“I have been really interested in why is it that developers that come to downtown Newark are so fascinated with filling downtown Newark with market-rate housing,” she said.

“Understand that, while we’re doing this, I can’t go to (a wealthy suburb) and say: ‘Typically, people don’t live in your downtown. I’m going to develop your downtown for you and do it with all affordable housing.’ How would that conversation go? It would be a riot. And, essentially, that is what’s happening in downtown Newark.”

Bayoh said she is making a conscious effort to develop for the residents of Newark.

“We wanted our project to be the mixed-income project for the city of Newark,” she said. “Essentially, we said, there is a market here for people of moderate income.”

Bayoh said she’s calling it what it is: moderate-income housing. Terms matter, she said.

“We have to be careful when we talk about affordable housing,” she said. “I had people at my planning board arguing with me that they did not want me to build affordable housing in downtown Newark. And I said to them — some people that looked like me — ‘No, you don’t want to stay that. What you’re trying to say is you don’t want dilapidated, old product that you (saw) in the ’60s, (when) they built a bunch of projects and put all of the black and brown in there. That’s what you don’t want.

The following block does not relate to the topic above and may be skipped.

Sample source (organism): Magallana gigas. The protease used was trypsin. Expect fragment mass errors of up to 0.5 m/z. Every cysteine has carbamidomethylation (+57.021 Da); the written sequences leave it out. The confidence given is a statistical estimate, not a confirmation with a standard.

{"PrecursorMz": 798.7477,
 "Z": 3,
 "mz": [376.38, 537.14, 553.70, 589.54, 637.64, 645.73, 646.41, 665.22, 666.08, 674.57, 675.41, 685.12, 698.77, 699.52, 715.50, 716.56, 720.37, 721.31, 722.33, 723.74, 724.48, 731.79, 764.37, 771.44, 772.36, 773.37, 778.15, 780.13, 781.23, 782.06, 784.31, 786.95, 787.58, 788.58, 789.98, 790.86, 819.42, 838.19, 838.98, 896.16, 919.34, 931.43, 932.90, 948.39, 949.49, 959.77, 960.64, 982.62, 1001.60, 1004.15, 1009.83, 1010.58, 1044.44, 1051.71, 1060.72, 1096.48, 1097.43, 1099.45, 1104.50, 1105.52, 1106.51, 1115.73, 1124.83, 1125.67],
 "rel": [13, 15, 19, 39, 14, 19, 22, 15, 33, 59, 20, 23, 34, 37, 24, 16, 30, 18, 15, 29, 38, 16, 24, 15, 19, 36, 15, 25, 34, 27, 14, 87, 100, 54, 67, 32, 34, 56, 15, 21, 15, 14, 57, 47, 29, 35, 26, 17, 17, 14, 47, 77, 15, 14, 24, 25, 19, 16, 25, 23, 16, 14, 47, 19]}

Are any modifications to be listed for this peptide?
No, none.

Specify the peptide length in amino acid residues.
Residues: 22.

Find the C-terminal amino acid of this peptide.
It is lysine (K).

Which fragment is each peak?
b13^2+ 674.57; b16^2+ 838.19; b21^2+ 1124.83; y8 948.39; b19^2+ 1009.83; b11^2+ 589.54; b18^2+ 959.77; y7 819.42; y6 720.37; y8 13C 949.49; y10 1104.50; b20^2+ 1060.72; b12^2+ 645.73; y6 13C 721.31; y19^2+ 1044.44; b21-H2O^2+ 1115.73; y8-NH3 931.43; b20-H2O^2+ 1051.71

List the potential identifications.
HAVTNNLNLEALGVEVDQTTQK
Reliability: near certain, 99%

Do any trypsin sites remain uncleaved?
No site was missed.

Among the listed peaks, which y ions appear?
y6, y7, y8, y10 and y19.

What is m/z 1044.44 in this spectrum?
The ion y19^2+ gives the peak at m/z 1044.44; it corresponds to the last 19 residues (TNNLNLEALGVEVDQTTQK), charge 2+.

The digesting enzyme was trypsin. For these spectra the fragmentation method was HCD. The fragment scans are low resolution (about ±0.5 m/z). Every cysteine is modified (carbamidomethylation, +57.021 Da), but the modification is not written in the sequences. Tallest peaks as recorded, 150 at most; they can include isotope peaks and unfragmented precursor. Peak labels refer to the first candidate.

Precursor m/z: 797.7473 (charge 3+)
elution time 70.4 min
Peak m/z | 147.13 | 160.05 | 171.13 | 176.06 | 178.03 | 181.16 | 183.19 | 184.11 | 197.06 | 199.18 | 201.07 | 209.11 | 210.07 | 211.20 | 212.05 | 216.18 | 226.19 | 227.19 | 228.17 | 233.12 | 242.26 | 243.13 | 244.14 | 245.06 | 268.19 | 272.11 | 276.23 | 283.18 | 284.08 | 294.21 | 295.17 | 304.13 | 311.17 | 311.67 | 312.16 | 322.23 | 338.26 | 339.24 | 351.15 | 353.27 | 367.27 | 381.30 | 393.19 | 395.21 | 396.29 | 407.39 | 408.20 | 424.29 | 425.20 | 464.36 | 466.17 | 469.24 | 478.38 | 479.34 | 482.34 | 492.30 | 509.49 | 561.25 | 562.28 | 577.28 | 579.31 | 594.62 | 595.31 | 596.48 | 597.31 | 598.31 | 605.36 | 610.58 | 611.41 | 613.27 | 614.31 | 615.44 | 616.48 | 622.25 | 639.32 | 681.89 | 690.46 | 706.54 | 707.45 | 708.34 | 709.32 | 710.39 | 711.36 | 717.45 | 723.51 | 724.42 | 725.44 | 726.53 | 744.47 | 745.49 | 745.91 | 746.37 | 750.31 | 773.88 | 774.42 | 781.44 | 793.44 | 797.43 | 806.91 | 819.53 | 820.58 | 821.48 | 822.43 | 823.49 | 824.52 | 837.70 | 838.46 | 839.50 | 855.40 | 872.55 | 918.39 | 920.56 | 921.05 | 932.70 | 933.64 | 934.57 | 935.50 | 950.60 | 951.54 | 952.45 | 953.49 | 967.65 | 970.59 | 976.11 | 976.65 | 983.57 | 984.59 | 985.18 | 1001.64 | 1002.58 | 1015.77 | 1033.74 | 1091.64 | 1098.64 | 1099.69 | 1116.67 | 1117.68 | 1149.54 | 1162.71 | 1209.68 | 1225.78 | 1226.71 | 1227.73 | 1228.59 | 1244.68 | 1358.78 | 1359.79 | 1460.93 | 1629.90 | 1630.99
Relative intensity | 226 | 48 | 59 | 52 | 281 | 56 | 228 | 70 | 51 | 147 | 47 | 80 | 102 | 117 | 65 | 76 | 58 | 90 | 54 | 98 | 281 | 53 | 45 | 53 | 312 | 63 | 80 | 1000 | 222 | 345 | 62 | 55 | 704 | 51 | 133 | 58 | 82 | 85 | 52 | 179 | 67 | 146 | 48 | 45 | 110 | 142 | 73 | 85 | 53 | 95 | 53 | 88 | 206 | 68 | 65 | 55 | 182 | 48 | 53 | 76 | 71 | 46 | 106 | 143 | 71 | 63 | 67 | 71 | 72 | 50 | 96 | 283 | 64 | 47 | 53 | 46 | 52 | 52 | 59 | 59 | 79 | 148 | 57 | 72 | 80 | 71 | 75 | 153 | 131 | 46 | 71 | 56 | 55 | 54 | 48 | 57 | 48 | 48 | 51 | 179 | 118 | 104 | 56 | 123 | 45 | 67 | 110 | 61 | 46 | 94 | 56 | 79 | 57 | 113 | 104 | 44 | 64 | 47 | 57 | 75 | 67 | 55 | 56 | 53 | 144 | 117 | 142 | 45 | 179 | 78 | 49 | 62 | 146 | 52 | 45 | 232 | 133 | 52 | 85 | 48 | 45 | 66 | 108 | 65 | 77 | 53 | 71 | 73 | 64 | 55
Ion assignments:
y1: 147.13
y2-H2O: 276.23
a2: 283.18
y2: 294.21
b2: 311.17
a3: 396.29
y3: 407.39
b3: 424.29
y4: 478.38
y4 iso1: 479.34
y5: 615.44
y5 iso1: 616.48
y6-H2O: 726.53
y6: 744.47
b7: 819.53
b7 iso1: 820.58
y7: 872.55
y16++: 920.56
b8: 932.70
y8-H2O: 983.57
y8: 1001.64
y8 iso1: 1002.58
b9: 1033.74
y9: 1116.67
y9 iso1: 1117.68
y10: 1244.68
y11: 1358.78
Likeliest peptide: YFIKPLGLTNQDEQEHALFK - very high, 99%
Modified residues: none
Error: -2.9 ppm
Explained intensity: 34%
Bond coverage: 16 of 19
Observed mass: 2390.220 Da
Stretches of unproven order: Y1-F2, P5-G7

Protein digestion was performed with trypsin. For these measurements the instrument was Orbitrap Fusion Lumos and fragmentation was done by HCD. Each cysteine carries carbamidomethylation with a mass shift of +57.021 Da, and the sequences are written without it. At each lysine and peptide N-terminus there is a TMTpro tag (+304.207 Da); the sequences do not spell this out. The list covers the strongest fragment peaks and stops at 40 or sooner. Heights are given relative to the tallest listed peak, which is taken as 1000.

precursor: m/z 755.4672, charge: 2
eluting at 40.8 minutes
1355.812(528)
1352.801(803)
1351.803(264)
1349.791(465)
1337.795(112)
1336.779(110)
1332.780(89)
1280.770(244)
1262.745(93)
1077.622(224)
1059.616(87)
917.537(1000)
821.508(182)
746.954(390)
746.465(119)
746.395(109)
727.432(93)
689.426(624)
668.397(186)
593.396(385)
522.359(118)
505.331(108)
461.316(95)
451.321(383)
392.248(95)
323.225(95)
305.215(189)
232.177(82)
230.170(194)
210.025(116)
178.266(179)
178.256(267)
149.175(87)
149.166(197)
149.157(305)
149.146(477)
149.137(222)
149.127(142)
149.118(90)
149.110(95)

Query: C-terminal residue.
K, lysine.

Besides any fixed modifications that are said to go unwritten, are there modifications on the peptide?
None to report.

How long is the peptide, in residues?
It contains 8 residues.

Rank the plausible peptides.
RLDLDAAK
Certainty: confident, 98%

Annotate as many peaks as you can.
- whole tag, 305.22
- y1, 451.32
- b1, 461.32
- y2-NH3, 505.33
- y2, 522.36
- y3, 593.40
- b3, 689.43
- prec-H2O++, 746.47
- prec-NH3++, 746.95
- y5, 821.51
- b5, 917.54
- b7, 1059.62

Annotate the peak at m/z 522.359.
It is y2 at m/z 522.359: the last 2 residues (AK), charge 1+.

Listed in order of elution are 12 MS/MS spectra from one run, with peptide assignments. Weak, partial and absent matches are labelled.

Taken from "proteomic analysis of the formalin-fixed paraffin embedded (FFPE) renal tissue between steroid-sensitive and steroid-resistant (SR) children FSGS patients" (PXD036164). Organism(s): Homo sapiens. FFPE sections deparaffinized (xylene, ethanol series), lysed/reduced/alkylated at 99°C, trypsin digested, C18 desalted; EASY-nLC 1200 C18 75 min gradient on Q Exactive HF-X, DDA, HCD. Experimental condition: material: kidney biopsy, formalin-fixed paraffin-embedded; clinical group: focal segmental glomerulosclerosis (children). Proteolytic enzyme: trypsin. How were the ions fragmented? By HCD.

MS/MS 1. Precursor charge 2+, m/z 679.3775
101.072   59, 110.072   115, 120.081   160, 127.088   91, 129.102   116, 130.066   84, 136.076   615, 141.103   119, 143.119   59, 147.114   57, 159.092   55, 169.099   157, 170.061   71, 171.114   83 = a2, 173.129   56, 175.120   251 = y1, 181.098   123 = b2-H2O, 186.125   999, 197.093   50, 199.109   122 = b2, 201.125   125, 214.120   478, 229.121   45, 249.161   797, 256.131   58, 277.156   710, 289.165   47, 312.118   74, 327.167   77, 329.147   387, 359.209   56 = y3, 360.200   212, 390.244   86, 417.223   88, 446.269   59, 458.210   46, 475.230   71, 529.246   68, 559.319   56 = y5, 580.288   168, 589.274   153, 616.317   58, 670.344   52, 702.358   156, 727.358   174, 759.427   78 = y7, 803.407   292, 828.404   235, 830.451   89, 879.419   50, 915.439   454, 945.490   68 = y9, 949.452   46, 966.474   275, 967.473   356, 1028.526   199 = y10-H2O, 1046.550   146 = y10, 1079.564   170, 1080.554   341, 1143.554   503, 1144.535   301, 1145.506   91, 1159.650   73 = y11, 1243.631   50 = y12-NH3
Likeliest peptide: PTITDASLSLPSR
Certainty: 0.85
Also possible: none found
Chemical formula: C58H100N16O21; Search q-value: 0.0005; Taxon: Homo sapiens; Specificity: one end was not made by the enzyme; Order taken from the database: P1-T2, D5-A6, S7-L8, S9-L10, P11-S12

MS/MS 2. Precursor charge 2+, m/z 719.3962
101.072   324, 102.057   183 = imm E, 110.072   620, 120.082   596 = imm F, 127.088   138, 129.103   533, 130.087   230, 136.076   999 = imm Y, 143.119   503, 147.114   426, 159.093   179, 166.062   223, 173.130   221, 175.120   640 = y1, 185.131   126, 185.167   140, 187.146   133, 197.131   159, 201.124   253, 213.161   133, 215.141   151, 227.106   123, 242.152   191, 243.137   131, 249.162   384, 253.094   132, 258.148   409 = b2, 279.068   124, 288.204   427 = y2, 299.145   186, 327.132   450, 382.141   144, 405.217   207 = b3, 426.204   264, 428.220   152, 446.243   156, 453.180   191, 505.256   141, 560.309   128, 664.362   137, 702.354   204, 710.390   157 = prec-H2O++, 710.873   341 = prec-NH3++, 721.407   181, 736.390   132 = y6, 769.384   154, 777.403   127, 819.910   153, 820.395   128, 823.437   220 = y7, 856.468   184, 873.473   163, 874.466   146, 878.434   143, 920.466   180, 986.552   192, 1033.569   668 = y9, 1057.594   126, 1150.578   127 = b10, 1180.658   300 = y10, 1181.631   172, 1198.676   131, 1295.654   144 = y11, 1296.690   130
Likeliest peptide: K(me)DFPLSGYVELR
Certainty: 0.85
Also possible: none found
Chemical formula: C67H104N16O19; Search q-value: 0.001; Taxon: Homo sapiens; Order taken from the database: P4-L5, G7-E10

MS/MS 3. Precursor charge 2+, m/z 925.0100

“What you want is something where more than 40% of your income does not go to your living. I was very intentional about that, and it took a long process.”

Then she delivered the kicker.

“Am I sitting here rich because of our project? No,” she asked and answered. “Sometimes, some things are not about money. If we’re going to be impactful in the city, we have to be creative, but we have to think outside of our profit lines.

“This project was a partnership with (Newark Housing Authority), the city of Newark and New Jersey Housing and Mortgage Financing Agency. But I’m here to say projects like these can be done, but they’re not easy. It takes ingenuity and research, but, ultimately, it takes you wanting to do the hard work and the heavy lifting, because nothing is easy for anyone who has ever done anything first, but it can be done.”

Tom Bergeron/ROI-NJ
Adenah Bayoh, in red, on the panel at the Newark Regional Business Partnership event.

It was another of the applause moments.

Bayoh had the audience. And she kept up the thought-provoking commentary.

She hired a Newark-based contractor, then couldn’t believe the company showed up without a single African American on its crew.